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Class warfare and the politics of food


Assessing the strength of the American consumer has become something of a national past time, especially during an election year. And as conflicting data points paint a picture of a lumpy economic recovery both presidential candidates can find something in retailers’ sales results that lend credence to their arguments.

Walmart is thought to be performing well, at least that is the expectation of those who have bid the company’s share price up to a new 52-week high. Score one for the Mitt Romney camp. It could be argued that Walmart’s resurgence is due in part to economic weakness caused by the failed policies of President Barack Obama. If the economy were better and more people had jobs, they wouldn’t be so dependent on Walmart’s low prices to get by paycheck to paycheck.

What then to make of the situation at Whole Foods this week where the company reported exceptionally strong results. Team Obama can make the case that affluent Americans are doing just fine as evidenced by Whole Food’s 8.2% same-stores sales increased for the third quarter ended July 1, and therefore they an afford to pay more in taxes.

Walmart’s perspective on the state of the lower end consumer won’t be available for a few more weeks, but for now Whole Foods results aren’t helping Romney’s camp make the case that Americans are struggling.

The nation’s leading purveyor of healthy foods surprised analysts, again, late Wednesday when it powered through their estimates and the company’s own guidance. In addition to the 8.2% comps increase, total sales increased 14% to $2.7 billion, net income increased 32% to $117 million and earnings per share that rose 27% to 63 cents were two cents better than analysts forecast. It was the fifth consecutive quarter in which same-store sales exceeded 8% and the 16th consecutive quarter in which he company’s earnings have exceeded analysts’ consensus estimate.

“In an economic environment that is proving to be difficult for many retailers, we are thriving and pleased to report another quarter of strong growth and excellent results for our stakeholders,” said Walter Robb, co-CEO of Whole Foods. “Our accelerated growth plans are on track, and we believe we will continue to gain market share through further differentiating our shopping experience, improving our relative value positioning, and reinforcing our position as America's healthiest grocery store.”

Based on its third quarter strength and comps that are up 9.7% during the first three weeks of the company’s fourth quarter, Whole Foods increased its full year earnings per share forecast by five to seven cents to a range of $2.51 to $2.52. The company also went so far as to forecast earnings and same-store sale for the coming fiscal year, despite uncertainty around food and commodity costs in the wake of a severe drought in the Midwest and energy prices which could prove volatile in 2013. Nevertheless, Whole Foods said it expects earnings for its new fiscal year beginning in November to range from $2.83 to $2.87 and comps to increase from 6.5% to 8.5%.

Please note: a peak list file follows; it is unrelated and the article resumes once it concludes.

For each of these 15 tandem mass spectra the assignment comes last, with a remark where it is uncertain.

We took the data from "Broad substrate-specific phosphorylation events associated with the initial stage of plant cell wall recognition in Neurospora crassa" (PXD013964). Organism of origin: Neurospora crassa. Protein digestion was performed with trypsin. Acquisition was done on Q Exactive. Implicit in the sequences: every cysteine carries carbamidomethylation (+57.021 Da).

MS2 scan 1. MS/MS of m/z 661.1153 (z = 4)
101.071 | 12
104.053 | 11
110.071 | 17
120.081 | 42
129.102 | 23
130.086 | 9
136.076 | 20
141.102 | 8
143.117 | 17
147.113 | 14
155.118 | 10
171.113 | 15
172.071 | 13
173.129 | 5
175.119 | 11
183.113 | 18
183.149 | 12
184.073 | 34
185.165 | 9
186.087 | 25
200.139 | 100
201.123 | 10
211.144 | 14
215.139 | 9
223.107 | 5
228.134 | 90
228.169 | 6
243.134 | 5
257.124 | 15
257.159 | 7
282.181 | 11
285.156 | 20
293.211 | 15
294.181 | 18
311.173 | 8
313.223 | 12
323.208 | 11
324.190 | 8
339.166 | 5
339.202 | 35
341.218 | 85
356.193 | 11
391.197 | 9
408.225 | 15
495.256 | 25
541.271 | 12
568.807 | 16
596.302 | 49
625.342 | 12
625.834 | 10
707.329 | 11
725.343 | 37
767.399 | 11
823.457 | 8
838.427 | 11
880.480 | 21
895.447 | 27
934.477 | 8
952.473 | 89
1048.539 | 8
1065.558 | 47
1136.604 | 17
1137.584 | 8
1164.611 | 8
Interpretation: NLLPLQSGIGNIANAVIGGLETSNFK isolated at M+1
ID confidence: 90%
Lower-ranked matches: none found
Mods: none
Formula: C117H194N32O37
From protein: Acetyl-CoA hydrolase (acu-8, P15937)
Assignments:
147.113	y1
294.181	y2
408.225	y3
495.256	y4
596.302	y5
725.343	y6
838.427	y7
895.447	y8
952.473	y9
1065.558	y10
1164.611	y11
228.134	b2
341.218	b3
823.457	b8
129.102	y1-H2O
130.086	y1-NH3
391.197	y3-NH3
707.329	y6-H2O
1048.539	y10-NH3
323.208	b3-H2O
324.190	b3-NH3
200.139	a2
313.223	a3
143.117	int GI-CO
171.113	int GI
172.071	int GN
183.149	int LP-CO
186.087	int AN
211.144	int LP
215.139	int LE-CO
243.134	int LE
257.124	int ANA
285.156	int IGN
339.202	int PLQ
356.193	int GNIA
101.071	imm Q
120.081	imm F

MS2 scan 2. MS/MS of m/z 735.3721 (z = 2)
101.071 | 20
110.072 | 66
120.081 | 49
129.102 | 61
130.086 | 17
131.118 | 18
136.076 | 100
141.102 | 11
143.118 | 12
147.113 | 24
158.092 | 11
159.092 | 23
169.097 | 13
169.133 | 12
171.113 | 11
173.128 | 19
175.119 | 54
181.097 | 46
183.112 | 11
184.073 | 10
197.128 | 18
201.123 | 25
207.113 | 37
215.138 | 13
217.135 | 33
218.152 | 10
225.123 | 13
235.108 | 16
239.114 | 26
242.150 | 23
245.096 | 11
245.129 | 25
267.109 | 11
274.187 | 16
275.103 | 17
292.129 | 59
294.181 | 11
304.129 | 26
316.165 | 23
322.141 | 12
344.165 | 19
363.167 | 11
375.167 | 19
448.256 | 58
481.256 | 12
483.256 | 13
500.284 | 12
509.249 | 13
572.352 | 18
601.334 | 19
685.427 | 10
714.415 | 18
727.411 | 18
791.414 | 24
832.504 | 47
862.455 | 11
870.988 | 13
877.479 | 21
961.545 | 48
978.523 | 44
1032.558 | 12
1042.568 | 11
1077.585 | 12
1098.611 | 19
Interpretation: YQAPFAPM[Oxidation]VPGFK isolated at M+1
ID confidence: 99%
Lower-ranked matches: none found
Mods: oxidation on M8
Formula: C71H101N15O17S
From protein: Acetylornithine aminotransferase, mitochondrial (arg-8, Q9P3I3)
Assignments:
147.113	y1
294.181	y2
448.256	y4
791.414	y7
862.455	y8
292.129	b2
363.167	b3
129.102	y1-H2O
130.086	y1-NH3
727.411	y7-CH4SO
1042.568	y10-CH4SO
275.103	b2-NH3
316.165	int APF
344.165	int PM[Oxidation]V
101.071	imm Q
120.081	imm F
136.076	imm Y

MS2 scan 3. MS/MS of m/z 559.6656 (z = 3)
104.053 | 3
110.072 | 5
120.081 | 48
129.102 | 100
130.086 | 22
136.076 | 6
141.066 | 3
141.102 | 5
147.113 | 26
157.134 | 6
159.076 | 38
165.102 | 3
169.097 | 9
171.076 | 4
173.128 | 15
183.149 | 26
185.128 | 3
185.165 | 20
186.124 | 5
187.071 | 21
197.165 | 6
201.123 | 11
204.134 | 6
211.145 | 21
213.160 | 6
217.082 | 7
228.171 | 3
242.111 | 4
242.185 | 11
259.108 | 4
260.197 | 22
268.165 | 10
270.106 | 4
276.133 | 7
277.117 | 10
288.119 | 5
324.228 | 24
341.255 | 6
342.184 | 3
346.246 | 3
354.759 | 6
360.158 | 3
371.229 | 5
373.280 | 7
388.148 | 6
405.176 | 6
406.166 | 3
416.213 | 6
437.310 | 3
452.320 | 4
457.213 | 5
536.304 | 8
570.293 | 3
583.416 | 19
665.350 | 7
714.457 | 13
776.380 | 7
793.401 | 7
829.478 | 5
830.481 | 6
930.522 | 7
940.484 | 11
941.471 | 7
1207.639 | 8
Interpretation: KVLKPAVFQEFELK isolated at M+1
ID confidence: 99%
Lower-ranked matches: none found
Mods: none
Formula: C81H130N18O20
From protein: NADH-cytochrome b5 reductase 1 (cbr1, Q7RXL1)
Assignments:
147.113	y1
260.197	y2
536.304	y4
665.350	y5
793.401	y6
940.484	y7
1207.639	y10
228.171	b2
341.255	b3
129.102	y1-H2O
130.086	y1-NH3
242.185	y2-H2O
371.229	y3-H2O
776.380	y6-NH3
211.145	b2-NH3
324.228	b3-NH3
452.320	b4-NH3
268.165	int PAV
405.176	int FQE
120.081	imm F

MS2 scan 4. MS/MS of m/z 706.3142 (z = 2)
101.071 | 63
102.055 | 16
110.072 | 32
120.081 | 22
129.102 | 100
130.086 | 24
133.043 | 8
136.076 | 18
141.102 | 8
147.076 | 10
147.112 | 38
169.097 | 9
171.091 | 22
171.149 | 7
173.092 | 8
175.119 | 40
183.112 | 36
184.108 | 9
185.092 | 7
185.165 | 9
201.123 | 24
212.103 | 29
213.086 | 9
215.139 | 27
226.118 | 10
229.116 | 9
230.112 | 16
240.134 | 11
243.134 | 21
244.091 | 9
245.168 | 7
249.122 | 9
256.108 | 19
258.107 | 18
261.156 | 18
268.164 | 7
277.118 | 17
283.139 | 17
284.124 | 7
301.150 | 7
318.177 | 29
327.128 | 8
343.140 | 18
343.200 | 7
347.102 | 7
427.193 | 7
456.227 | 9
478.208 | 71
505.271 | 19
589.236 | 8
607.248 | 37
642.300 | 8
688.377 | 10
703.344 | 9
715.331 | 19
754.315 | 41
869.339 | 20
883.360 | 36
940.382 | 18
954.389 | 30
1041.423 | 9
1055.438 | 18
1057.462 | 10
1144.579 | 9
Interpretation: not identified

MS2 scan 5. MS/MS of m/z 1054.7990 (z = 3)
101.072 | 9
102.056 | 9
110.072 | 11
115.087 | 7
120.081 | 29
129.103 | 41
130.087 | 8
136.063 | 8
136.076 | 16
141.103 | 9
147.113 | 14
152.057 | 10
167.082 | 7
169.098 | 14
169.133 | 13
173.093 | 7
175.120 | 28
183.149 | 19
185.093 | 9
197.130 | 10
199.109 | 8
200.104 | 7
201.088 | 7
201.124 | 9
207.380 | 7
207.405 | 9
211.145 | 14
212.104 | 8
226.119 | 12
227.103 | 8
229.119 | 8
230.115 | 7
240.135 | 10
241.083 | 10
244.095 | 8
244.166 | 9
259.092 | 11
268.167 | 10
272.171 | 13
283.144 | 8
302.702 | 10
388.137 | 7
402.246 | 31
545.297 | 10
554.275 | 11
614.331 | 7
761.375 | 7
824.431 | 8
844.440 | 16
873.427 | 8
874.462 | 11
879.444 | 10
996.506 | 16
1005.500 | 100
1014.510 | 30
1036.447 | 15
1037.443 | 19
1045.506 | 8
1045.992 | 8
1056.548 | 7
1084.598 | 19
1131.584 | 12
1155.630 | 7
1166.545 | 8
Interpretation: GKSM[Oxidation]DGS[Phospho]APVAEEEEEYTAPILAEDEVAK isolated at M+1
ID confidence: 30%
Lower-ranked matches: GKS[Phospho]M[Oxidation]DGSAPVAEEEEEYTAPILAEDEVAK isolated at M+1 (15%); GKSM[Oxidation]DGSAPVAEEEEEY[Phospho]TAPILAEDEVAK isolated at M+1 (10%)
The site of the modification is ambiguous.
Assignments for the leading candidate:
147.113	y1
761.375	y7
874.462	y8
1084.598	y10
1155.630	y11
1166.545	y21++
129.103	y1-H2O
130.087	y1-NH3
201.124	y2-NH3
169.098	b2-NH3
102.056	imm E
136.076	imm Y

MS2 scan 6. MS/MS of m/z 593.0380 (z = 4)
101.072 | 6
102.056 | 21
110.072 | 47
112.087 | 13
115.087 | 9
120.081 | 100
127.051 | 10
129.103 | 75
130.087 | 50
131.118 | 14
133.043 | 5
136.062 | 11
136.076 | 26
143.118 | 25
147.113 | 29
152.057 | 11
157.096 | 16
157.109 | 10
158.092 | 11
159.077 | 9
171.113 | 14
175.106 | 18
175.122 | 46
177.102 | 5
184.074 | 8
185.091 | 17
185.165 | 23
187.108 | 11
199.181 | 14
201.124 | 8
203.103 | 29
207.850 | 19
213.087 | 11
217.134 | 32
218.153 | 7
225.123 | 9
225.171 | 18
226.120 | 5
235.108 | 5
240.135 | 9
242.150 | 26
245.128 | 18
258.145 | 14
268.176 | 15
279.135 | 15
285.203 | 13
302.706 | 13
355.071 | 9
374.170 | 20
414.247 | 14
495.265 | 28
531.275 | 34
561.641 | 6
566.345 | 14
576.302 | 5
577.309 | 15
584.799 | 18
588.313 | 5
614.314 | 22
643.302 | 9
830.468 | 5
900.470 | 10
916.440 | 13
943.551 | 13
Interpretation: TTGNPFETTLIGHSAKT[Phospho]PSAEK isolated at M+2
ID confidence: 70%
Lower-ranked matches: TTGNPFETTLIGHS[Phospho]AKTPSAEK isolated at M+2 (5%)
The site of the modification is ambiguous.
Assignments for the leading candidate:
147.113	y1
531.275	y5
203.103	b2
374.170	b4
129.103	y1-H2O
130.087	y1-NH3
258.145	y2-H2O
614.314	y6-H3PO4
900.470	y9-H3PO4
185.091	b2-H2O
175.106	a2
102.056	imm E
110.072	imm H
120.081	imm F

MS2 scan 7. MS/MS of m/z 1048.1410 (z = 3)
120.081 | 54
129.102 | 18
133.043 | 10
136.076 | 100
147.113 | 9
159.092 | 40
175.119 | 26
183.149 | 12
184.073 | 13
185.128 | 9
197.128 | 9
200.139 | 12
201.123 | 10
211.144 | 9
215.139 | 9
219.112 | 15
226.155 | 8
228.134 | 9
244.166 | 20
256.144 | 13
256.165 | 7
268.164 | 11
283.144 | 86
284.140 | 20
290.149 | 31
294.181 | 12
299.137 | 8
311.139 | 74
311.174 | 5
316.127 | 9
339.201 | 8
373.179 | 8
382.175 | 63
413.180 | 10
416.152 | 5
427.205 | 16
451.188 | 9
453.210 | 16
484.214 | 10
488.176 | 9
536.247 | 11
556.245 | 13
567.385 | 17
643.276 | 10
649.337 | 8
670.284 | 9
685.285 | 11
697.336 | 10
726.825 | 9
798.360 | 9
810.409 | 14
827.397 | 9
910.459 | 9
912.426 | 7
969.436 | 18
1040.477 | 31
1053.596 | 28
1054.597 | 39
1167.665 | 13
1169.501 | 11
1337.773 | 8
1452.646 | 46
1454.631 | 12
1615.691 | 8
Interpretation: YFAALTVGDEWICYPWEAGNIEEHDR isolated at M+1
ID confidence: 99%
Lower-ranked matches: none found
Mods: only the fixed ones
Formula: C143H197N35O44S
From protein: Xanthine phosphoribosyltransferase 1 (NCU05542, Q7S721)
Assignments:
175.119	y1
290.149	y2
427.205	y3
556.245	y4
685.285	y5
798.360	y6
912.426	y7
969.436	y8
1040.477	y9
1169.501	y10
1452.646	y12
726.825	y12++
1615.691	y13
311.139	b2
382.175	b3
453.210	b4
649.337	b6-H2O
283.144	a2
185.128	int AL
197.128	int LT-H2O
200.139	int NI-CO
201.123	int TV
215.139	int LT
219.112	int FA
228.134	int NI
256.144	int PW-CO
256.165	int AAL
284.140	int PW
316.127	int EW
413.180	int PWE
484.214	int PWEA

Whole Foods also plan to increase new store openings with between 28 and 32 stores in the works. The company ended the third quarter with a total of 329 stores in the United States, Canada and the United Kingdom. A record nine new locations opened during the quarter with six more planned for the fourth quarter it will bring the number of openings for the full year to 25.

“Over the long term, the company considers 1,000 stores to be a reasonable indication of its market opportunity in the United States as the Whole Foods Market brand continues to strengthen, consumer demand for natural and organic products continues to increase, and the company's flexibility on new store size opens up additional market opportunities,” the company said in a statement.

On top of what appears to be abundant expansion potential and tremendous sales and earnings momentum, Whole Foods is sitting on a pile of cash. The company ended the quarter with roughly $1.5 billion in cash and equivalents, roughly double the prior year level.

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